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I Always Wanted to be in a Rock Band so...

I don’t know about you but seven weeks of COVID has left me on occasion feeling anxious, obsessive, paranoid, out-of-whack, short-tempered, claustrophobic, dreaming about treasure chests full of toilet paper, and it’s made me realize that no I do not want to, under any circumstanc

es, homeschool my kids, EVER. But I’ve also learned that if you don’t take care of yourself, you won’t survive this prolonged period of self-isolation. COVID has thrown so many things at us all at once that sometimes, preferably once a day, it makes good sense to give yourself a time out. Space away from everyone and everything. Time to take a breath, slow it all down, lower the blood pressure, and if we can find the time, feed our minds. Try something you always wanted to try but just didn’t have time to do it.

Music is good for the soul

That’s what I’ve heard my entire life and I suppose it makes sense that it would be good. Back in the day I would come home from school, put on my big clunky headphones, and listen to music. It took me away, changed my mood, and for a while, I was a Beatle, David Cassidy, Freddie Mercury (sans the tights), and Tom Petty. It was a fun diversion, but I never really thought about it as something good for the soul. Not until recently. Since all “this.”

According to a study conducted at Concordia University, listening to music “reduces anxiety, blood pressure, and pain as well as improves sleep quality, mood, mental alertness, and memory” (Saybrook University, May 11, 2011). Moreover, Music Therapy has proven to have a positive effect on many physical and psychological conditions including dementia, anxiety, depression, and cancer (Psychology Today, August 11, 2017).

Science has proven that music is good for the soul, and now I know it. But what I have also discovered, quite recently, is that playing music is great for the soul. Take it from me. About a year ago I started playing drums (with the deepest of apologies to my family and neighbors), and now it’s my salvation every day. It started innocently enough. A neighbor was getting rid of a drum kit and I always wanted one, so a week later I packed it into the back of my car, drove it two blocks home, and set it up in my garage. Although I’m an obsessive tapper and have always been very passionate and disciplined about playing drums on my steering wheel, dashboard, and brake pedal, I had never played real drums in my life. I had never been butt-down on a throne, with two Zildjian sticks in my hands, gazing deeply into the eager but terrifying heart of a kick drum, high-hat, snare, three tom-toms, and two cymbals.

I needed a drum instructor

The problem was I couldn’t really afford one. I mean, I’m the old guy in the house. Music teachers are for the kids and there wasn’t enough “music teacher budget” for me to learn an instrument as well. So the drums sat. So grew a thin layer of dust from the projects I worked on at my workbench (My Workbench is Me). But the drums kept calling out to me: “Tony, hit us with your sticks. Beat us senseless. Throttle us ‘til we wake the neighbors.” They didn’t literally say that, but they were talking to me, they wanted me to sit.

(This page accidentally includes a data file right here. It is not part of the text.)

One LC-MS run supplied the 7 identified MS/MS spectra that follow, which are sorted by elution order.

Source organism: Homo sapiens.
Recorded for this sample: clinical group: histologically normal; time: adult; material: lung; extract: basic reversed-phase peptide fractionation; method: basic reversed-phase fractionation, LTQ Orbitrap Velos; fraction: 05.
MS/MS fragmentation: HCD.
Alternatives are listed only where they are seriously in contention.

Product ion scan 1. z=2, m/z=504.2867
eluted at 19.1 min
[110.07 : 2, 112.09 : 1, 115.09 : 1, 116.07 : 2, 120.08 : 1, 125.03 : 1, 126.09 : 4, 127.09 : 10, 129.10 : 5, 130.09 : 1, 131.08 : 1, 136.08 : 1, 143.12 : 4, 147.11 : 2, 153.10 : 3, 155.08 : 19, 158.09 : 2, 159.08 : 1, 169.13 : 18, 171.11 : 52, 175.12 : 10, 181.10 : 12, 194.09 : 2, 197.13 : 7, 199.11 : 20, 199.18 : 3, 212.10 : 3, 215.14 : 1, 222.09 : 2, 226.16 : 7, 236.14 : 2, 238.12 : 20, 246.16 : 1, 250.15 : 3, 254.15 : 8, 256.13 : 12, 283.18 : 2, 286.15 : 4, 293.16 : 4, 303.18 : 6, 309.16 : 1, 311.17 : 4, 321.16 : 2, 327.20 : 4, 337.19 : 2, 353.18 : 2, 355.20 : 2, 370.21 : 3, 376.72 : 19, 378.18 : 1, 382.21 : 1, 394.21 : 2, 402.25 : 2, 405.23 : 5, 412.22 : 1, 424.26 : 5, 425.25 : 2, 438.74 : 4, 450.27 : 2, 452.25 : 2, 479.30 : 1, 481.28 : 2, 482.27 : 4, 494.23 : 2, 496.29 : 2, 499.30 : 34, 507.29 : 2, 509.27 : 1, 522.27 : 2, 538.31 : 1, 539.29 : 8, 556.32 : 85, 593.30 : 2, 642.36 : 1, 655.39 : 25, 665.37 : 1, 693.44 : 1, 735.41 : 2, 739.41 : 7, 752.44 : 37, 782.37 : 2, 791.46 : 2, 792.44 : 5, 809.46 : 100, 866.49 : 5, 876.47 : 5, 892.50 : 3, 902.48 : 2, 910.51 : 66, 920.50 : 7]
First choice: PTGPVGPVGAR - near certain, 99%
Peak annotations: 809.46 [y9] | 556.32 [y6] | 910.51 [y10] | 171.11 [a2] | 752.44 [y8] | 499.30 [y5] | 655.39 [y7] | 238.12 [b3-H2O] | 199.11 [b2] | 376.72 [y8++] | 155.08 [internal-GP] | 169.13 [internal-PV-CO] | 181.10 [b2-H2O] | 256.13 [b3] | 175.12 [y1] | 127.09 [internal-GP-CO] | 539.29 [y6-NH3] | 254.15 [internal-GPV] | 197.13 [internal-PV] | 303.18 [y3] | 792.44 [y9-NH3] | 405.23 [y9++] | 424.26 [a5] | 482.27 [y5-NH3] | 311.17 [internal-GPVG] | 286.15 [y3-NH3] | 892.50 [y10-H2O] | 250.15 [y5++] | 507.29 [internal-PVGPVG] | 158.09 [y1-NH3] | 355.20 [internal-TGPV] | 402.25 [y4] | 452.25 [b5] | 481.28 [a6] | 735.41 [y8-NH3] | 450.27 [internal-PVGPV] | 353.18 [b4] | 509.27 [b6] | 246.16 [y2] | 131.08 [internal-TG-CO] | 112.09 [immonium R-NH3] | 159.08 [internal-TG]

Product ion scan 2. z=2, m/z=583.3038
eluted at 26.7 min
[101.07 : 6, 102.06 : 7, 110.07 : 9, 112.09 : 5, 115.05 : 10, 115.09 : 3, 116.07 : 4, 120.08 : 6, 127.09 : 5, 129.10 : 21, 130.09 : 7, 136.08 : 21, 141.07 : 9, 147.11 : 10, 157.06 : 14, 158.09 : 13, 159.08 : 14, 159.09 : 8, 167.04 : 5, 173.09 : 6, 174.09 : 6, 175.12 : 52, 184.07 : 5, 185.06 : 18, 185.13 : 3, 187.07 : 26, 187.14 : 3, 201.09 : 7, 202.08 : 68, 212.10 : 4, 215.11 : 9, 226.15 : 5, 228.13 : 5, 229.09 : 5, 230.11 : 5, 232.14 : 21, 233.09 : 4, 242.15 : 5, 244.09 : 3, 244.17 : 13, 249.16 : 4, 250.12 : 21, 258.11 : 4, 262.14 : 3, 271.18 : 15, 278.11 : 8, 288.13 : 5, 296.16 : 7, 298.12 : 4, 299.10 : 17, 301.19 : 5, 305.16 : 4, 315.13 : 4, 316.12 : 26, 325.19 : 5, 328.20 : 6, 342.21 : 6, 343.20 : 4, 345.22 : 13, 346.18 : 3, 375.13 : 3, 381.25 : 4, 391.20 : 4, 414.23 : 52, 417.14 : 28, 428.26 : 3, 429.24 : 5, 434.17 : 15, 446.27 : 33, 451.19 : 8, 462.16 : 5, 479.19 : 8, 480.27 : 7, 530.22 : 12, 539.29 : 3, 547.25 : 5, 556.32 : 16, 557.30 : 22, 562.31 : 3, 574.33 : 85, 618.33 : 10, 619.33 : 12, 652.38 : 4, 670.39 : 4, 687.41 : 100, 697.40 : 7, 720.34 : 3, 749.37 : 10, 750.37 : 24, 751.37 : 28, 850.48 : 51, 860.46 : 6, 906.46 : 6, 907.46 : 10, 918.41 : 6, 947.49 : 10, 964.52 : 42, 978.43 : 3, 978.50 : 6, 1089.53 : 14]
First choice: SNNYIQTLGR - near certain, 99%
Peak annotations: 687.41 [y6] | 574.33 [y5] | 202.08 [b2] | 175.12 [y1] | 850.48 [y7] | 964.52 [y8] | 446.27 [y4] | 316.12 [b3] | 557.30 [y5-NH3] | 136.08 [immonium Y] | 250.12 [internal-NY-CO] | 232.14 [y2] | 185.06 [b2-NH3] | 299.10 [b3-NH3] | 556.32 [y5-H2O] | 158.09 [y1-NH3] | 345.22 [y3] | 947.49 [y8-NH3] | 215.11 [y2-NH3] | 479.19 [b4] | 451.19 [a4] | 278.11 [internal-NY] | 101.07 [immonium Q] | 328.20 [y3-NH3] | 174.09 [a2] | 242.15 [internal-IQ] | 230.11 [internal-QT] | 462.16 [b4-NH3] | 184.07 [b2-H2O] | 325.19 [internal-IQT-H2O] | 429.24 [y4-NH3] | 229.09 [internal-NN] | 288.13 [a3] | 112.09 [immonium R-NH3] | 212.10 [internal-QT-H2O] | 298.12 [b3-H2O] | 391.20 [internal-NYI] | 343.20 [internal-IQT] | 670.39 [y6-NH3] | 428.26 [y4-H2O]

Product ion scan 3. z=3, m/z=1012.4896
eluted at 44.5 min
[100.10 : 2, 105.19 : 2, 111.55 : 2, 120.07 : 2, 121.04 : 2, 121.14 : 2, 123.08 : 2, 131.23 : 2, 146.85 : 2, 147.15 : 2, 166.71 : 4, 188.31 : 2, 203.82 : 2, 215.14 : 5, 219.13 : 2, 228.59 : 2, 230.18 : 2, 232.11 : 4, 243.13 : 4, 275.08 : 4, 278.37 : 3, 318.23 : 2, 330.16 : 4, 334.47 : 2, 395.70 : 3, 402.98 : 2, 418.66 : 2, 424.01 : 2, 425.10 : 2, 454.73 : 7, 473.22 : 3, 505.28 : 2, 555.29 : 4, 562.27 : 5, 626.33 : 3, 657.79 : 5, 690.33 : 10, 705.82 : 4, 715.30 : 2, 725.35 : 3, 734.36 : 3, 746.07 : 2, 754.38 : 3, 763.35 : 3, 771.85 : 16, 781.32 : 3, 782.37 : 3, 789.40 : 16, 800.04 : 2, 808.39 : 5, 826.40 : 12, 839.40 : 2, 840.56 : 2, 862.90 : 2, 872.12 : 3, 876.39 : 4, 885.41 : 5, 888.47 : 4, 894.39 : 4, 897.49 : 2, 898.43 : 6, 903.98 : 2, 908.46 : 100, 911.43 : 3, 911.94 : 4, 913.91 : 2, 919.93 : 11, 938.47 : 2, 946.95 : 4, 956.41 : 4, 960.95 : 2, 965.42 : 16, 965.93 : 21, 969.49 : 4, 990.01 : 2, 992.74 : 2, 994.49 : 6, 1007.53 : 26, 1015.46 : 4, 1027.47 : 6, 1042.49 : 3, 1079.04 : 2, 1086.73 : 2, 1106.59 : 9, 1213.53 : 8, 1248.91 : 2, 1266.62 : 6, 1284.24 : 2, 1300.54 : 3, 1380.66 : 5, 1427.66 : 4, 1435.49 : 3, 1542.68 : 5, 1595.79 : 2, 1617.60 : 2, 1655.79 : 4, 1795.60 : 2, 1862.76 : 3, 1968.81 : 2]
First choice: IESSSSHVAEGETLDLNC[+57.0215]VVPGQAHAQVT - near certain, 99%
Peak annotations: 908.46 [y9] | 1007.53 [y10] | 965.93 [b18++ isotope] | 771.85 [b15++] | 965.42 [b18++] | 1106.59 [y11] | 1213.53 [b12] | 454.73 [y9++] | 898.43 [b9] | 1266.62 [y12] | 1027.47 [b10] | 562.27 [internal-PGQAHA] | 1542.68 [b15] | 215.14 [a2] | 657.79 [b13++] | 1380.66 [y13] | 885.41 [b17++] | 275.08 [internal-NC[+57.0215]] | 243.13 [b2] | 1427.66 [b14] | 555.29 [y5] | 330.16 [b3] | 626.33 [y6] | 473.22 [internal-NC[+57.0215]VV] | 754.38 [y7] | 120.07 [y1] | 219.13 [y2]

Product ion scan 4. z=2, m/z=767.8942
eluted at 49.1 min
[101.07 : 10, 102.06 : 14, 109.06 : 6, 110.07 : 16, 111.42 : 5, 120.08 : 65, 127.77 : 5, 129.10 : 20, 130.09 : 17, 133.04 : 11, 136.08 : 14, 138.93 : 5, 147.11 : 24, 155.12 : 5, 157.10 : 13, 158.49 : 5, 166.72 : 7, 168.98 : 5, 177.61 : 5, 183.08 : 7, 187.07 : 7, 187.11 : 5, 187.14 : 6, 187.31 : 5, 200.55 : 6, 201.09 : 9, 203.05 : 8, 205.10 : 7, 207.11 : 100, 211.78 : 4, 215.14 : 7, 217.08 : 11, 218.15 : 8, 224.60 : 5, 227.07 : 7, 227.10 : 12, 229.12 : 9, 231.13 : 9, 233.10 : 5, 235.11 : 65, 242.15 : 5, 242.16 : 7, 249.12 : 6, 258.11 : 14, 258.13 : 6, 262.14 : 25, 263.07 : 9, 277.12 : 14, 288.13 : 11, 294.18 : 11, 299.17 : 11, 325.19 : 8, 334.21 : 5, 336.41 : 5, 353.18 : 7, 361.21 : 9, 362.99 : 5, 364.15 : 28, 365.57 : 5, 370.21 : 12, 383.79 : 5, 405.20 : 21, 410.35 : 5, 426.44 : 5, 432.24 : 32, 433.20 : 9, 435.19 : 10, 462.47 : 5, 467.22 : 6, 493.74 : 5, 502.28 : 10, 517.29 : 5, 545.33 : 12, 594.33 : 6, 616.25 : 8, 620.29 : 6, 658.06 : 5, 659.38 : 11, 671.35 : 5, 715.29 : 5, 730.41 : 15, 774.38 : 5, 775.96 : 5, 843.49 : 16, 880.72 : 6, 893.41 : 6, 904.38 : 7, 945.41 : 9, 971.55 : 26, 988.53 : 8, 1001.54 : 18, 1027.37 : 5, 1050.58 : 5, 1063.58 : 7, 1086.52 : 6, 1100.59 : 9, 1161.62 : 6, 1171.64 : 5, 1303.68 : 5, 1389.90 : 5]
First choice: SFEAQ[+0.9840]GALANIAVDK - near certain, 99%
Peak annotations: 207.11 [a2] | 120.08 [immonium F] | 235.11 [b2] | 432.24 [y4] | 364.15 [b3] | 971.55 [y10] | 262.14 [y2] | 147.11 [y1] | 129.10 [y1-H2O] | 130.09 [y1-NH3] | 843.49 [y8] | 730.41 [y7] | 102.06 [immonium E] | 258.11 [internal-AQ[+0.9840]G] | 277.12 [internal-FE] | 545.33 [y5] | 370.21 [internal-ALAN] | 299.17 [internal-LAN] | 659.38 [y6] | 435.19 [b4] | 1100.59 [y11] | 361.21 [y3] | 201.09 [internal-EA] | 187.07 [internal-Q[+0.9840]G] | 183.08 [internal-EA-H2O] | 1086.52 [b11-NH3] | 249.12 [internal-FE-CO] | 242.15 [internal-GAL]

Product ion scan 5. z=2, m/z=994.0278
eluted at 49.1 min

So I put together a short Spotify list of songs I always wanted to play as a teen. Classic rock from the 70s and the 80s. I put on a set of headphones (not as big and clunky as those of my childhood) and pressed PLAY.

I could always hear the drums playing in my head, and I grew up hanging out with my brother’s band, so I knew what was what and how it all worked. It was just a matter of sitting down and giving it a go. That and getting comfortable with various combinations of thump-thumping that my hands and feet independent of one another were required to accomplish on any given song. Aerosmith and Pink Floyd, magical. I even pulled a rabbit out of the hat when I rediscovered Bad Company and realized my drumming style is similar to Simon Kirke’s. I can play with my favorite all-time bands like the Beatles, Wings, Queen, Supertramp, and Petty. But Rush? Zeppelin? Boston? Forget about it. What the hell did they put in those guys’ coffee?

For the past several months, I have escaped to the garage from anywhere between 30 to 90 minutes a day learning to play with my favorite bands with no instruction, just good listening skills and instincts. Keep in mind for the last 30 plus years I was the Ringo Starr-John Bonham-Roger Taylor-Neil Peart of my car. Even more recently I started playing with people like me who decided, “Hey, it’s ok that I got a late start living out a dream. Better late than never. This week: my garage. Next week: Ye Olde Town Pub in Pasadena.

When you listen to music, it can transport you to another time, another place, a different headspace. But when you play music, you are mentally, physically, and emotionally involved. You are hearing it, feeling it, and participating in the art of it all. The same can be said for any instrument, any art form – whether it be writing, painting, sculpting, or dancing.

It’s the participation that completely captures you in its web. Art is transformative, it heals, keeps your mind sharp, feeds your soul, and brings happiness. So, if you practice art of any kind or have always wanted to indulge in some form of creative expression, now is the time to do it.

I always wanted to be in a rock band and play the songs I grew up listening to.

And I’m almost there.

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